African-Native American Genealogy Forum
Chad smiths letter..
Hello all, I wanted to clarify that I am just posting these letters I come across simply for your information. I am in no way connected to Chad or Joe Grayson, and I do not want to see the Freedmen removed, I have already voted and that was a resounding NO! I only wish to show you guys what is being circulated about the Freedmen to give you guys more ammunition for the fight ahead. - Friend.
Here is a new letter from chad sent out recently:
Subject: [All-Employees] Special Election
I encourage every Cherokee to vote Saturday, March 3, in a Special Election focused on the single issue of who should be citizens of the Cherokee Nation. It is my hope that our citizens will take the time to educate themselves about the issue that is coming before them in the special election and cast an informed vote. For more information on the Special Election, call (918) 458-5899 or visit the Cherokee Nation’s Web site at www.cherokee.org.
In 2006, the Judicial Appeals Tribunal (JAT), now the Cherokee Nation Supreme Court, ruled that a Cherokee Nation law that limited citizenship in the Cherokee Nation to Cherokees, Shawnees and Delawares by blood was unconstitutional because it excluded Freedmen and other non-Indians who were listed on separate Dawes Rolls. This reversed the same court’s decision in a similar case a few years earlier.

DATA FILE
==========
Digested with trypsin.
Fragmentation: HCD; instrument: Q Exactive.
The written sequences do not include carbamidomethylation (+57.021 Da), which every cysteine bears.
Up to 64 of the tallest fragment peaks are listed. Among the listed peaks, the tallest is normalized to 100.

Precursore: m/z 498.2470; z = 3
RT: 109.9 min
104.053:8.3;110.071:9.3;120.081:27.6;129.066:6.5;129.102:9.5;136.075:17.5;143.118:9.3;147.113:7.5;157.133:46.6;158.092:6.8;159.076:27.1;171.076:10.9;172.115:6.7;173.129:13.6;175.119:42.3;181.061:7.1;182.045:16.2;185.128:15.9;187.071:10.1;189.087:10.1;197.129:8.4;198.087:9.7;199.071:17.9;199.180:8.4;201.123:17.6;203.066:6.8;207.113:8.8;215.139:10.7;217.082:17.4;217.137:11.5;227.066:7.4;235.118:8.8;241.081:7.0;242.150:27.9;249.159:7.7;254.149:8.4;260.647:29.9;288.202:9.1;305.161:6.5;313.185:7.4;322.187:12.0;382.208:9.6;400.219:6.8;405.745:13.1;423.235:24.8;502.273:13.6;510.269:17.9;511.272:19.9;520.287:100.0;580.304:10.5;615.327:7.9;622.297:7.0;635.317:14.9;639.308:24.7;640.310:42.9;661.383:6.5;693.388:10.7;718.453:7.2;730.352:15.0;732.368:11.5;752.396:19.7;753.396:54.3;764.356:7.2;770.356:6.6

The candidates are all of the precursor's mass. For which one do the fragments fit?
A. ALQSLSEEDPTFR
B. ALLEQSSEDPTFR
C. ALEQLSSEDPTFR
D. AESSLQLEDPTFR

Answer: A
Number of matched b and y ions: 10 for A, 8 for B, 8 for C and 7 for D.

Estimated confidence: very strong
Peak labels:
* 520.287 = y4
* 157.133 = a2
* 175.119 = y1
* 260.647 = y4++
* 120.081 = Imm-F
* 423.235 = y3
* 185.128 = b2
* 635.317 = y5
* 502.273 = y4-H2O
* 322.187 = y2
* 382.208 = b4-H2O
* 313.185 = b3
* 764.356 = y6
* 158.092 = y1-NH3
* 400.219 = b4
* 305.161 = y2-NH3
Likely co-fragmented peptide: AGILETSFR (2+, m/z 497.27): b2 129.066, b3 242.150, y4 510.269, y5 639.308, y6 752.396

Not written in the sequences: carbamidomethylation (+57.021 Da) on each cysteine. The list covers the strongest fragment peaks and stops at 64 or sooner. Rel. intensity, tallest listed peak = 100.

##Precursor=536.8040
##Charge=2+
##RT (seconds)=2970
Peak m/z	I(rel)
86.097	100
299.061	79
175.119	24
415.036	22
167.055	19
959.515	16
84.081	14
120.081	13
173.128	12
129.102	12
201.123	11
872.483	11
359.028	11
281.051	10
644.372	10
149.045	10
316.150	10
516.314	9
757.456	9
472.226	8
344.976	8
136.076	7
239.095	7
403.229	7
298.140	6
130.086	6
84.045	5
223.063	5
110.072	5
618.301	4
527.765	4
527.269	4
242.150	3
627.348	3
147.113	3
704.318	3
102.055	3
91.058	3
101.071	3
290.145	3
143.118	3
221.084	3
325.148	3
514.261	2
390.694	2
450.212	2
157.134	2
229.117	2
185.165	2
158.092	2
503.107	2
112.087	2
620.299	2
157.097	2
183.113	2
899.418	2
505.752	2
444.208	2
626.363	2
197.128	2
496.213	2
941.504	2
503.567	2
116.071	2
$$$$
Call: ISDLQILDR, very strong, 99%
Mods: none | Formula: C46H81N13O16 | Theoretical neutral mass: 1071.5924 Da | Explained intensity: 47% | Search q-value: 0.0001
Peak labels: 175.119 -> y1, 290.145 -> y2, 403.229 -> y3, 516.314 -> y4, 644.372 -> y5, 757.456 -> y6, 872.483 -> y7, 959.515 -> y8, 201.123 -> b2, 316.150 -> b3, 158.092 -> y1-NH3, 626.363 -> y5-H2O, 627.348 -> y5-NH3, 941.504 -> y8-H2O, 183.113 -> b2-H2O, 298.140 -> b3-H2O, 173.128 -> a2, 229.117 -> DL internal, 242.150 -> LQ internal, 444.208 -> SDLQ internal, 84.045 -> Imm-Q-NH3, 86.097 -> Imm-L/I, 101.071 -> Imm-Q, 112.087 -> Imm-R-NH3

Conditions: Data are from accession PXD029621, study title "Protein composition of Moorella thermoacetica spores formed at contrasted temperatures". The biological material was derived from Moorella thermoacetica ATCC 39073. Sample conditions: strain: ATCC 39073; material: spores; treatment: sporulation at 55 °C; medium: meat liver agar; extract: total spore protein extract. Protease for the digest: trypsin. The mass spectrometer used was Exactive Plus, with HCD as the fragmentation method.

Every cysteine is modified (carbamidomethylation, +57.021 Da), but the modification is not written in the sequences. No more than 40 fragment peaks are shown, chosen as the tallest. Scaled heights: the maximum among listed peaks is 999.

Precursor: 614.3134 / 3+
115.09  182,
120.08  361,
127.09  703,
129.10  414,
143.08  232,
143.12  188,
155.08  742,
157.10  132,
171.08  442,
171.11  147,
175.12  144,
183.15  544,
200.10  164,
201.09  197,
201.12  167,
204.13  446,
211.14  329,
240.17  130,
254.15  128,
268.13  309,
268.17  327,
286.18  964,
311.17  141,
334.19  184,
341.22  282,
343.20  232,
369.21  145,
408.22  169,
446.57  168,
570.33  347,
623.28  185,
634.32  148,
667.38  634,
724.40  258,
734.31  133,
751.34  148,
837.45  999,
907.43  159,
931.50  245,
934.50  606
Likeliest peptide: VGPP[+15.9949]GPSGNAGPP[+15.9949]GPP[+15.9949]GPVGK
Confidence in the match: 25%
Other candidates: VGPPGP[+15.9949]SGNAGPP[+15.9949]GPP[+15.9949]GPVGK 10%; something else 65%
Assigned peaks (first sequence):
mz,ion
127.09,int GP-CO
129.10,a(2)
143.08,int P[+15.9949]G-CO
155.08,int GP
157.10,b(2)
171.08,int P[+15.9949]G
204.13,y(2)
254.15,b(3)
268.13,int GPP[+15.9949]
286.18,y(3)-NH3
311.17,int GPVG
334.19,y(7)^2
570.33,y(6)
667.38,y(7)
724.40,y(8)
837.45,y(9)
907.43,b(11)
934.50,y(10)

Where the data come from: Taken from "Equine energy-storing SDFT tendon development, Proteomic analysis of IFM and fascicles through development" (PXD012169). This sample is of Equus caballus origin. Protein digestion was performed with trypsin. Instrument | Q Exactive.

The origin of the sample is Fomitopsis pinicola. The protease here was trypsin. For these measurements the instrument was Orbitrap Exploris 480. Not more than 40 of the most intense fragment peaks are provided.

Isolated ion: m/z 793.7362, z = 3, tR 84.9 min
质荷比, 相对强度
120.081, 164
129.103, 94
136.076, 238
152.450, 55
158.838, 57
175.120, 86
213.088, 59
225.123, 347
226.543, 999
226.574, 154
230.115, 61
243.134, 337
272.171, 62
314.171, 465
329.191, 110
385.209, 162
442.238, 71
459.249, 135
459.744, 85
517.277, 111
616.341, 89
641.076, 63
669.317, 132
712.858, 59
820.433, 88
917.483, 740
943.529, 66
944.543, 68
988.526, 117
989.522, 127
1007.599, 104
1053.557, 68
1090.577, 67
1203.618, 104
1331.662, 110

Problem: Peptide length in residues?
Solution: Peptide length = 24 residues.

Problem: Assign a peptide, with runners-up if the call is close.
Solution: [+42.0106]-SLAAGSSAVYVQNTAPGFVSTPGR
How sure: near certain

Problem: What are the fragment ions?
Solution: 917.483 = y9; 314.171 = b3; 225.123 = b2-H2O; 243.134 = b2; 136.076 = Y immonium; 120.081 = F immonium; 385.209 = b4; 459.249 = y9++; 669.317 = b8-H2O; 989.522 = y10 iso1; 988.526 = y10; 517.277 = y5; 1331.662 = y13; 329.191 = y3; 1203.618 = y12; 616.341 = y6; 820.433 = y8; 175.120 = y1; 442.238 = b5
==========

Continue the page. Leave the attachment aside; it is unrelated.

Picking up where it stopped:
Freedmen were former slaves of Cherokees and were emancipated and given Cherokee Nation citizenship by an 1866 amendment to our 1839 Constitution after the American Civil War. The evidence shows that people with Cherokee blood were placed on the by-blood rolls and non-Indians were listed on either the Inter-married White rolls or Freedmen rolls by the Dawes Commission.
Although the interpretation of the Cherokee Nation Supreme Court is controversial as to whether our 1975 Constitution excluded Freedmen or not, it is very clear that the determination of who may or may not become a citizen is a question reserved for the Cherokee voters.
What should be clear to all voters is that the Cherokee Nation Constitution is not based on race. People of many different ethnic backgrounds—African-Americans, White Americans, and Hispanic-Americans—have Cherokee ancestors on the Dawes Roll and are unquestionably entitled to Cherokee Nation citizenship.
The constitutional question to determine citizenship and specifically, whether to exclude Freedmen and other non-Indians, is set for Saturday, March 3. A “Yes” vote means the Freedmen and other non-Indians will not be tribal citizens. A “No” vote means Freedmen and other non-Indians can be tribal citizens. In other words, voting “Yes” means non-Indians are out, and voting “No” means non-Indians stay in.
Although the Cherokee Supreme Court decision to include the Freedmen as citizens is controversial, I believe everyone understands it is a question reserved for the Cherokee people to decide. Whatever “side” you or I or any of us may have, I sincerely hope everyone will participate in this democratic process, and remember that many people in other parts of the world do not enjoy this privilege.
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